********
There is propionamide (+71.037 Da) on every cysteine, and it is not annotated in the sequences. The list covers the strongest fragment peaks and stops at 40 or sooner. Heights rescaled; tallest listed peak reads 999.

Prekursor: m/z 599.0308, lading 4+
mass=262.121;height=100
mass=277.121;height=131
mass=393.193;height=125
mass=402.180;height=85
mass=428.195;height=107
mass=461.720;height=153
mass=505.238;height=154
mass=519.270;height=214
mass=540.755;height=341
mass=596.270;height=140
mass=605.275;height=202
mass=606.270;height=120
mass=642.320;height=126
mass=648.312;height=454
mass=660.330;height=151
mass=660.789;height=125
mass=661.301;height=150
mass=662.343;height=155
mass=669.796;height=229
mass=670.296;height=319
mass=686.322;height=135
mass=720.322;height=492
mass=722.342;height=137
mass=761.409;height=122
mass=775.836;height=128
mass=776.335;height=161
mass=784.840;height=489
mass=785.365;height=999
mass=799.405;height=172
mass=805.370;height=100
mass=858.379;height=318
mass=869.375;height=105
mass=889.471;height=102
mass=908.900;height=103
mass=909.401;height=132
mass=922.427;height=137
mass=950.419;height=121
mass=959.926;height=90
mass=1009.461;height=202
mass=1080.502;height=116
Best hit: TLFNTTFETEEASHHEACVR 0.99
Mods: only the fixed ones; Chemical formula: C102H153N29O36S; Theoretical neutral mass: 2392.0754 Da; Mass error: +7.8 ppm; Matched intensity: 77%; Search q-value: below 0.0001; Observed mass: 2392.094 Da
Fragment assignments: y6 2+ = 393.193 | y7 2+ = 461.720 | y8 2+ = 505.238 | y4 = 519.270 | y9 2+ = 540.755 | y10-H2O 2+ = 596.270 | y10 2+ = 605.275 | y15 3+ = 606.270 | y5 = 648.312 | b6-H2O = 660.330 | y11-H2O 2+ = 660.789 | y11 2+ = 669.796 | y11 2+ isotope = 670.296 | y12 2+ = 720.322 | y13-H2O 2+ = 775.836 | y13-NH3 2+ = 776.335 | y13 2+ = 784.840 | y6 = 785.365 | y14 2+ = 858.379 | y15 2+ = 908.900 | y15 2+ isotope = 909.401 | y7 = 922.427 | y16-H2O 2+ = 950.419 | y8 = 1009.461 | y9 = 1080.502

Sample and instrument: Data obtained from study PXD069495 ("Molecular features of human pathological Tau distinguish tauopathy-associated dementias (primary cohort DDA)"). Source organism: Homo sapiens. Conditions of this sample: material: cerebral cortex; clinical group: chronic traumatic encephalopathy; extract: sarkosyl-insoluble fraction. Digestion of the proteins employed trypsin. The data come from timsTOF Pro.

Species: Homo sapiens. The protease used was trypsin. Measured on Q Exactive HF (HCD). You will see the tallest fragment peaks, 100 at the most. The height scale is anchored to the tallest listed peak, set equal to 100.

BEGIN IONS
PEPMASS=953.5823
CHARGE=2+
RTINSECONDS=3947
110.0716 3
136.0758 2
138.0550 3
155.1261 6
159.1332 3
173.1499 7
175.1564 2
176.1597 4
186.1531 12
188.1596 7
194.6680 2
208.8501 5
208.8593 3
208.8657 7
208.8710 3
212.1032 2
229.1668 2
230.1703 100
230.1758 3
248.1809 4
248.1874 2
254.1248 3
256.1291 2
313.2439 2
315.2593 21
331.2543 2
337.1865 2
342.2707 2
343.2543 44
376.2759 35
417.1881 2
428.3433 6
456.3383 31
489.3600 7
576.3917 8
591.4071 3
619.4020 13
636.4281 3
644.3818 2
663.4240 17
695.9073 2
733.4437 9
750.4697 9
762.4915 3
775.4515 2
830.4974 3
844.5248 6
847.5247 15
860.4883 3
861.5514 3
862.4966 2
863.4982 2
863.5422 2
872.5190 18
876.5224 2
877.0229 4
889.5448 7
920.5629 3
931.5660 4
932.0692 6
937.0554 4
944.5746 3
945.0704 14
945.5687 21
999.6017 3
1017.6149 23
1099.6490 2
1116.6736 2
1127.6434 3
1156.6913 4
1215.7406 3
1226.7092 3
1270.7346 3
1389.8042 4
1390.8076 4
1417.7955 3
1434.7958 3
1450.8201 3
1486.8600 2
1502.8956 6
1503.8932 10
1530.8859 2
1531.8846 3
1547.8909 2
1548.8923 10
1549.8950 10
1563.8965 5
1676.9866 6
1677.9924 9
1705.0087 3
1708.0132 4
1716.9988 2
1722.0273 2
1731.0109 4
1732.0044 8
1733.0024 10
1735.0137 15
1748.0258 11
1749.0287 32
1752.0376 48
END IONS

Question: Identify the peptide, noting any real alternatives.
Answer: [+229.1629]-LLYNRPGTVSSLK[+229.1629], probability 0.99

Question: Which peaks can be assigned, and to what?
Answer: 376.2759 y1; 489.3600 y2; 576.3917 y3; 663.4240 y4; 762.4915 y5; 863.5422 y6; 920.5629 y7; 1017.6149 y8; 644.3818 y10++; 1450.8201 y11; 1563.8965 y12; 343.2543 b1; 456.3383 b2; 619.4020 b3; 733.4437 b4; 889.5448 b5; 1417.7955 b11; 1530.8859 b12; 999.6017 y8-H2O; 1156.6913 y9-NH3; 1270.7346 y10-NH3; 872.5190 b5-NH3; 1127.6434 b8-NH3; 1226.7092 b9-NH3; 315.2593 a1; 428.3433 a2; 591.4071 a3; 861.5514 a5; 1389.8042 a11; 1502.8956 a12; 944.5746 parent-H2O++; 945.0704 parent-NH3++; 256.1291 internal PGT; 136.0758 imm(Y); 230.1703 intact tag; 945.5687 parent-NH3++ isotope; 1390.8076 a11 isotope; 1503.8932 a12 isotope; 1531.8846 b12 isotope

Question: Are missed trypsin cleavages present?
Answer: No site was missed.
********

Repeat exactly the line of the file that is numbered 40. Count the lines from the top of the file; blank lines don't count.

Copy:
mass=959.926;height=90